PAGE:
In Infogrames' Slave Zero for the Dreamcast, you're a young rebel who has fused himself with the prototype unit of a giant bio-mechanical robot army that the evil dictator SovKhan plans to use to enslave the world. In typical giant robot fashion, you're soon stomping through a huge city, destroying buildings, smashing cars, and - when you finally stop playing with the environment and remember what you're there for - take on the forces of SovKhan.
In many ways, Slave Zero is a 3D version of classic 2D shooters like the first few Contra titles, though it starts off much easier than those games and never quite peaks as highly as they did. Timing is everything, between avoiding shots, firing back, and navigating the terrain all while moving your machine robot around using a third-person perspective. Your Slave unit is equipped with three different types of weapons (a rifle, an energy weapon, and a missile launcher), all of which can be upgraded by wonderfully lethal leaps and bounds. These upgrades are responsible for much of the game's charisma. For example, the energy weapon turns from a single shot to a cluster shot that will melt the environment from the point of impact, wiping out a corner of a wall or a strip of floor in a gorgeous display of destruction. And the final incarnation of your rifle, a gigantic rocket launcher that almost dwarfs your robot, is a wonder to behold and one that causes severe property damage. These weapons save the main chunks of each level, which do get a bit dull and repetitious.
Another positive element of Slave Zero is the boss fights. While the first few bosses can be defeated simply by strafing continually and firing until they're destroyed, the ones that follow offer a nice challenge and are fun fight. In one, you confront a flying Slave unit with a snake-like lower body while hopping around on a few building rooftops. The creature splits in two and the components bob in and out of the screen firing at you. When and if they fuse back together, the creature will destroy the building you're standing on. If you can't wipe them both out within the four buildings provided, you're toast. In another fight, you have to annihilate a different Slave model before the room you're in fills with acidic green water. In both, the timing is set to be enormously demanding, but not impossible. The only frustrating detail in these encounters is that if you die, you respawn a few fights back instead right before the main boss battle, but it's not too rough.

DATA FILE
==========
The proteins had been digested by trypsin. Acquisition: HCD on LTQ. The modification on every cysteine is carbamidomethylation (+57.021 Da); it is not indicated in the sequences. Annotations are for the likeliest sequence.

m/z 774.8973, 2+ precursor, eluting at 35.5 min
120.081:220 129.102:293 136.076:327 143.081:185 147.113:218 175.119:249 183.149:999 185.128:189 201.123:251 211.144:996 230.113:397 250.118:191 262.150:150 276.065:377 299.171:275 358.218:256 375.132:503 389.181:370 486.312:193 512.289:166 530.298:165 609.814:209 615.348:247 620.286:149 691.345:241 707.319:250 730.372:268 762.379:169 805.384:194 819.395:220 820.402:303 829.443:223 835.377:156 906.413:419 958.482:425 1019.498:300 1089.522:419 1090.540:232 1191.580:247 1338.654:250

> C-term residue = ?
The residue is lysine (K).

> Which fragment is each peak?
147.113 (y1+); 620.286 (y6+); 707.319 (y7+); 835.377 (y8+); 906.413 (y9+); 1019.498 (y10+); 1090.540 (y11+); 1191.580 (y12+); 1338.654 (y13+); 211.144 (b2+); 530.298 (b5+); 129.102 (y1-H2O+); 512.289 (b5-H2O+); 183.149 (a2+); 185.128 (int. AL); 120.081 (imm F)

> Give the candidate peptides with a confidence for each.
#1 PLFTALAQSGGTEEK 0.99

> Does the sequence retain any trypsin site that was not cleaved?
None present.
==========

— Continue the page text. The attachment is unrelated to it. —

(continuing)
The graphics in Slave Zero are sharp, with crisp visuals, impressive explosion and weapon effects, and a complete lack of pop-up. The robots and levels are very well-designed, the lighting helps create a dark, oppressive atmosphere, and the sound effects work to support the visuals, though don't quite match or exceed them. The multiplayer Deathmatch mode is the best the Dreamcast has seen to date, with some slow-down not withstanding.. The view shifts from third-person into first-person making for a two- to four-player deathmatch. There are ten multiplayer-specific levels, which vary greatly in design and offer all the noteworthy weapon upgrades that require the duration of the single player game to acquire. While computer-controlled bot opponents aren't available, it's hard to tell which weapon you're using (and, more importantly, if you're out of ammo), and it lacks the depth of, say, GoldenEye 007 on the N64, the multiplayer battles will bring you back. Most of the levels are set up so that you can easily ambush an unwary opponent, which invariably leads to peals of nasty laughter among you and your friends.
So bear with it. It starts slow, but Slave Zero builds into a pretty strong shooter that's worth checking out for its guns, bosses, and multiplayer mode. Hopefully Infogrames will produce a sequel that brings more variety to the single-player game, incorporates the Dreamcast's net play abilities, and expands the multiplayer matches even further.